Waving signs and chanting “save our nurses,” about 50 people gathered outside Philadelphia School District headquarters today to protest the latest round of budget cuts.
They called it "Occupy 440."  The protest was not organized by Occupy Philadelphia, but some Occupy Philadelphia protestors joined the cause on North Broad Street.
Effective Dec. 31, 141 employees - including 47 nurses, 28 secretaries, 18 non-teaching assistants, and others — will lose their jobs.
The district, which earlier announced a budget gap of $629 million, recently said it must cut $39 million more.  The most recent reductions are not the last, officials warned.
Sharon McGeehan, a school nurse at South Philadelphia High, celebrated her birthday by protesting her layoff.
“It’s going to take a tragic event — to have a child die or get seriously hurt — to see that this was a mistake,” said McGeehan, who wore her stethoscope around her neck.
The protest was organized by Eileen DiFranco, school nurse at Roxborough High.  DiFranco didn’t lose her job, but said she can’t stomach the way the cuts are being made.
DiFranco and others are angry that the district’s Promise Academies, or turnaround schools, have fewer cuts to contend with and receive more money per student.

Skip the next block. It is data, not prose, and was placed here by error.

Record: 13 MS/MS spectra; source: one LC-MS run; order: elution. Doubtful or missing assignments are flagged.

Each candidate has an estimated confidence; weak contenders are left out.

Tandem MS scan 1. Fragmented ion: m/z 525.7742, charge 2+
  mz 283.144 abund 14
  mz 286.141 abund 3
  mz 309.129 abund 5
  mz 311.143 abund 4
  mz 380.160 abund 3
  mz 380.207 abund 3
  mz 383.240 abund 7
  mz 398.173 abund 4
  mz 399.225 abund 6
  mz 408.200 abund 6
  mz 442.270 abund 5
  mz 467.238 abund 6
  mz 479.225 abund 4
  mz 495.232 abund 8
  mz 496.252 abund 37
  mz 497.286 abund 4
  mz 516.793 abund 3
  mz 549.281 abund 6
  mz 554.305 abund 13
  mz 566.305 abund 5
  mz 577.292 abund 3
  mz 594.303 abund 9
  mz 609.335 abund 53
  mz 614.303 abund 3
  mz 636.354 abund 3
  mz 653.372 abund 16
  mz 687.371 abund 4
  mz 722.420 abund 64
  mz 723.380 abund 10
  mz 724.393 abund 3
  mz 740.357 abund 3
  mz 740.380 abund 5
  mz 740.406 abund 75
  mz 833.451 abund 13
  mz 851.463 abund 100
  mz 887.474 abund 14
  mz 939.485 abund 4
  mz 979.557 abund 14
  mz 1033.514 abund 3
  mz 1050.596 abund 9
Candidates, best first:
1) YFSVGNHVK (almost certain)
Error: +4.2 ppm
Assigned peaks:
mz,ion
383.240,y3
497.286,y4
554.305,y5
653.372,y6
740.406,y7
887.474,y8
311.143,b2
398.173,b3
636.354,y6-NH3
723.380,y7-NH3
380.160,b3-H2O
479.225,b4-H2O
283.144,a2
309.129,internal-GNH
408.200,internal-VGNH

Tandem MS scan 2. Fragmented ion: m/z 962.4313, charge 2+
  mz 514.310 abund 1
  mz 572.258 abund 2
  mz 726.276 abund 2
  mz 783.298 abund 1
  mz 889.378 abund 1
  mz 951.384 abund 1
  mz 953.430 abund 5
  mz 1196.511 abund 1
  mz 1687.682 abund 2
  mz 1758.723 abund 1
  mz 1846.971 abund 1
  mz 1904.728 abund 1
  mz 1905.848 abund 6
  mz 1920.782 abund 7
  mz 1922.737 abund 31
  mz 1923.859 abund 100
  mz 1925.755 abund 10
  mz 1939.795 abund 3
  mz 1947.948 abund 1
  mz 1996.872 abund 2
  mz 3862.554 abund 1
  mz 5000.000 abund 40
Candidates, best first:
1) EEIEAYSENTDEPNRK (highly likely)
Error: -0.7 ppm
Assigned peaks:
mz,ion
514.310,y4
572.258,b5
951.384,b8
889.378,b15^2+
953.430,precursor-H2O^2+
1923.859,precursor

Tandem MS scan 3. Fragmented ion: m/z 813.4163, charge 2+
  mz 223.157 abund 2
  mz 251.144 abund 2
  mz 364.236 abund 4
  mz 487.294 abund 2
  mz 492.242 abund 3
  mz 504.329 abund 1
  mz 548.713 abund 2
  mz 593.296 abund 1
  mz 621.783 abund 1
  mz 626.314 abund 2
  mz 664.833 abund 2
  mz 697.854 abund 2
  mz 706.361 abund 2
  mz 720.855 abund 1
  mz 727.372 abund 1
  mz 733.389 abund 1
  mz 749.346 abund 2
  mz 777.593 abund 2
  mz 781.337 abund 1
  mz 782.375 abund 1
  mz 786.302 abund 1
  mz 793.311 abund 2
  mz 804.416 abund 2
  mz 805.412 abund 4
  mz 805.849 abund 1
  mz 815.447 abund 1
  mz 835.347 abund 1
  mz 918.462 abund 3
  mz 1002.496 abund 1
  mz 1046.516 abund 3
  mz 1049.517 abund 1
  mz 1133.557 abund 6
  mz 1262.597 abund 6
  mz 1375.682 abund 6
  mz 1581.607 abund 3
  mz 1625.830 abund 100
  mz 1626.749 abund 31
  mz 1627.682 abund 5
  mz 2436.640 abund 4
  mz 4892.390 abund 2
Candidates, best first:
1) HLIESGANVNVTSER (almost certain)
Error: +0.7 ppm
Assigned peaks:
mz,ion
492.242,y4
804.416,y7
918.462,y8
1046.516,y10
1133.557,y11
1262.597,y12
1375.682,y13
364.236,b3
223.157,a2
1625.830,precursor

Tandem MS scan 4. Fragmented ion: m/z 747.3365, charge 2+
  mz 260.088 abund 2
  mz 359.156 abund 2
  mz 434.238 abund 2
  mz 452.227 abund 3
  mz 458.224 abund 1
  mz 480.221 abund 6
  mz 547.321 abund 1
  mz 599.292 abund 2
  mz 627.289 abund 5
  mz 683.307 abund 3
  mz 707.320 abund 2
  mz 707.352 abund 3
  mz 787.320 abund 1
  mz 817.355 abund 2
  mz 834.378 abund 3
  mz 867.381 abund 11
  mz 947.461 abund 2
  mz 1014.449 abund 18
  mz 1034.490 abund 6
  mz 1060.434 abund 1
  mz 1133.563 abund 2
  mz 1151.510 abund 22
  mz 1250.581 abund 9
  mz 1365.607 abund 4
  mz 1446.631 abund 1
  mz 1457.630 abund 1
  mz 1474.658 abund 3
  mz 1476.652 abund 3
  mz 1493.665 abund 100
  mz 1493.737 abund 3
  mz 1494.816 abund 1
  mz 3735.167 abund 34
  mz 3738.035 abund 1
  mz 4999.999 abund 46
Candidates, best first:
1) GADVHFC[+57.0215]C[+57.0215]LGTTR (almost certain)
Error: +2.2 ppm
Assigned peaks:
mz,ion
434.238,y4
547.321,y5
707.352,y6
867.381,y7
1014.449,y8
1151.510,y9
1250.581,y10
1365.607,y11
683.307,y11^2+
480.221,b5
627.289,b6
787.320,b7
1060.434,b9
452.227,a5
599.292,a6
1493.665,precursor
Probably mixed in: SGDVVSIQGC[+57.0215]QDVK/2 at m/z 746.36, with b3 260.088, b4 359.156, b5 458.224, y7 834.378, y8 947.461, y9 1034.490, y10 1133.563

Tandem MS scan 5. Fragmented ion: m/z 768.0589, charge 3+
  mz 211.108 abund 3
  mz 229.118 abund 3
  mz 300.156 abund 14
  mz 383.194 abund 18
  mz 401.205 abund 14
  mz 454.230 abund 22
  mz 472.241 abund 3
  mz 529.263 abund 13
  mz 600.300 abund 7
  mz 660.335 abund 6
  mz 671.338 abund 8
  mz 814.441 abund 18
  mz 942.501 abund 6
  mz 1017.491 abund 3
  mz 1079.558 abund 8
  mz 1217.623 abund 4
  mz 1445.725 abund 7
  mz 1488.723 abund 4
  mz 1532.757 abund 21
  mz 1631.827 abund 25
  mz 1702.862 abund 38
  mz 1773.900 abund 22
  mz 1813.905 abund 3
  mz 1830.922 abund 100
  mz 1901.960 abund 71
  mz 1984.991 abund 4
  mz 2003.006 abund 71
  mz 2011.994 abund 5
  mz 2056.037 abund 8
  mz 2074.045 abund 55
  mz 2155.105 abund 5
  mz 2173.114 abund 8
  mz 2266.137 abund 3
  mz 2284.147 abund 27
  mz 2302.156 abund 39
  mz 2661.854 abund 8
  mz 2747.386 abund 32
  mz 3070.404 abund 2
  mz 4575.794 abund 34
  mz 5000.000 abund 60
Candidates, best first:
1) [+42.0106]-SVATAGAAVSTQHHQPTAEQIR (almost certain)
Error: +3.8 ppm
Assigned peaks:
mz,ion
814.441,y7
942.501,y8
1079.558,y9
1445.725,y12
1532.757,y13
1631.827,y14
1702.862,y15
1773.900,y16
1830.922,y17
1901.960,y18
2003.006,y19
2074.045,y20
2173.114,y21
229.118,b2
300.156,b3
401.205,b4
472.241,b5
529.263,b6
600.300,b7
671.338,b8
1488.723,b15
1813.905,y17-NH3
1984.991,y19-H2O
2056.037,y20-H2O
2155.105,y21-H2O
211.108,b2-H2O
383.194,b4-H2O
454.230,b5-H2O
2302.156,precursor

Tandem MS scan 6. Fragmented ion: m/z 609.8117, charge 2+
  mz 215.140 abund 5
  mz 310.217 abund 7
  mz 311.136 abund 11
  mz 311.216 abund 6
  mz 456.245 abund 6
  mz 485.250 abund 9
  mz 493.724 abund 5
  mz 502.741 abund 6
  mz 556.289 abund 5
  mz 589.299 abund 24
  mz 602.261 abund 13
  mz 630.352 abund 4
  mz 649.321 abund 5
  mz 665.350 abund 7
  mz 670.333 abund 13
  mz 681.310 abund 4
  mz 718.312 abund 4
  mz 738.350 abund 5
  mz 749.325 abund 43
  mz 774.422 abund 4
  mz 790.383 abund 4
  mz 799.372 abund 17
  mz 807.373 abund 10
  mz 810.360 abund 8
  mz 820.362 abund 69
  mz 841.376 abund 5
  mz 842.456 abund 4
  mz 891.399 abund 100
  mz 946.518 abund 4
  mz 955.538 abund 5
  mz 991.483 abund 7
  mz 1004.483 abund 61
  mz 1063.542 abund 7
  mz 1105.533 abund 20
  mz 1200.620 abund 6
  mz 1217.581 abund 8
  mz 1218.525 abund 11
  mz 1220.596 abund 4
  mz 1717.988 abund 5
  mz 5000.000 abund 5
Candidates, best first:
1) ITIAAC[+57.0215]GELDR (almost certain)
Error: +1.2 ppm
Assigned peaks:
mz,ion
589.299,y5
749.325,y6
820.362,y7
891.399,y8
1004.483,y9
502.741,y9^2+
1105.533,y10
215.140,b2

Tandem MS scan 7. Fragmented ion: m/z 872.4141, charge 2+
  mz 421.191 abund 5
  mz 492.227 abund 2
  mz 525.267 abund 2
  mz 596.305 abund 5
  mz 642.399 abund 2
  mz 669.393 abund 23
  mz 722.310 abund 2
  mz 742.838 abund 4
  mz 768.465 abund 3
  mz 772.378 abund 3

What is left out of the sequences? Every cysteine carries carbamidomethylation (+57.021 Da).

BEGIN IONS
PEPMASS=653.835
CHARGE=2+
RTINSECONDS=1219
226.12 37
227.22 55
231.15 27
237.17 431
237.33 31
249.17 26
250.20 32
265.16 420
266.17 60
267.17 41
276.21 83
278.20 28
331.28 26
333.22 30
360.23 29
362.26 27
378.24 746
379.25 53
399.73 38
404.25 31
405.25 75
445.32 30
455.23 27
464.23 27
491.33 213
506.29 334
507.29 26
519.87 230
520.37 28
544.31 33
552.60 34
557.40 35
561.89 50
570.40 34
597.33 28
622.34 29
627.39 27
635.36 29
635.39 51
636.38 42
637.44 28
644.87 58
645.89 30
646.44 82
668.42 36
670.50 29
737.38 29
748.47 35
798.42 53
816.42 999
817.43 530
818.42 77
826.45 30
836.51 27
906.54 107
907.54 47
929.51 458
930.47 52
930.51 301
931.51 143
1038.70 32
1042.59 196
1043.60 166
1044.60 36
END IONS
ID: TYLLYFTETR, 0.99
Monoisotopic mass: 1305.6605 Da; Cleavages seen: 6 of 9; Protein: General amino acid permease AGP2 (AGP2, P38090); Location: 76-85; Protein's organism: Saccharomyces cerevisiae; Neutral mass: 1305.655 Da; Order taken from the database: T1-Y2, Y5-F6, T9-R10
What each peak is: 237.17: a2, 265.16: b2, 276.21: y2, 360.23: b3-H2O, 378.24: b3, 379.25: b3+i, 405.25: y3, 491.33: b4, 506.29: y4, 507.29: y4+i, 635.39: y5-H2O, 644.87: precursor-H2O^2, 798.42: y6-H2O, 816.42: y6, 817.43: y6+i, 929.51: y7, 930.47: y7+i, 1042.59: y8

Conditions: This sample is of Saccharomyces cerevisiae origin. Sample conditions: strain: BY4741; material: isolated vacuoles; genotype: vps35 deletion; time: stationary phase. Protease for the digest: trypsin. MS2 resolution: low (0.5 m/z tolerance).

They also think the district is giving too much money to charter schools.  But charter funding is set by the state, not the district, and lags behind a year, so Philadelphia’s cuts in state aid won’t hit charters until next year.
Nurse Michele Perloff, who lost her husband to cancer five months ago and her job last week, worries about what will happen to her family, which will lose health insurance on Saturday.
But Perloff, who worked at J. Hampton Moore Elementary in the Northeast, also worries about the students who will go without nursing services.
“It’s not just about medically fragile kids,” said Perloff, who had worked for the district for four years.  “It’s about connecting kids to resources in our community.”
The district has said that medically fragile students will still have adequate services.
School nurse Eileen Duffy said that’s not good enough. In urban schools, “every child is fragile,” she said.
Students need consistent medical professionals who build relationships, said Duffy, who did not lose her job.
“Whether they are in kindergarten or high school, this fragility is manifested in somatic complaints — be they headaches, stomachaches, panic attacks. We listen, we calm them, we send them back better than when they arrived, ready to learn,” said Duffy. 
The group, which gathered for about an hour, said it would re-assemble every Wednesday to protest until its questions were answered.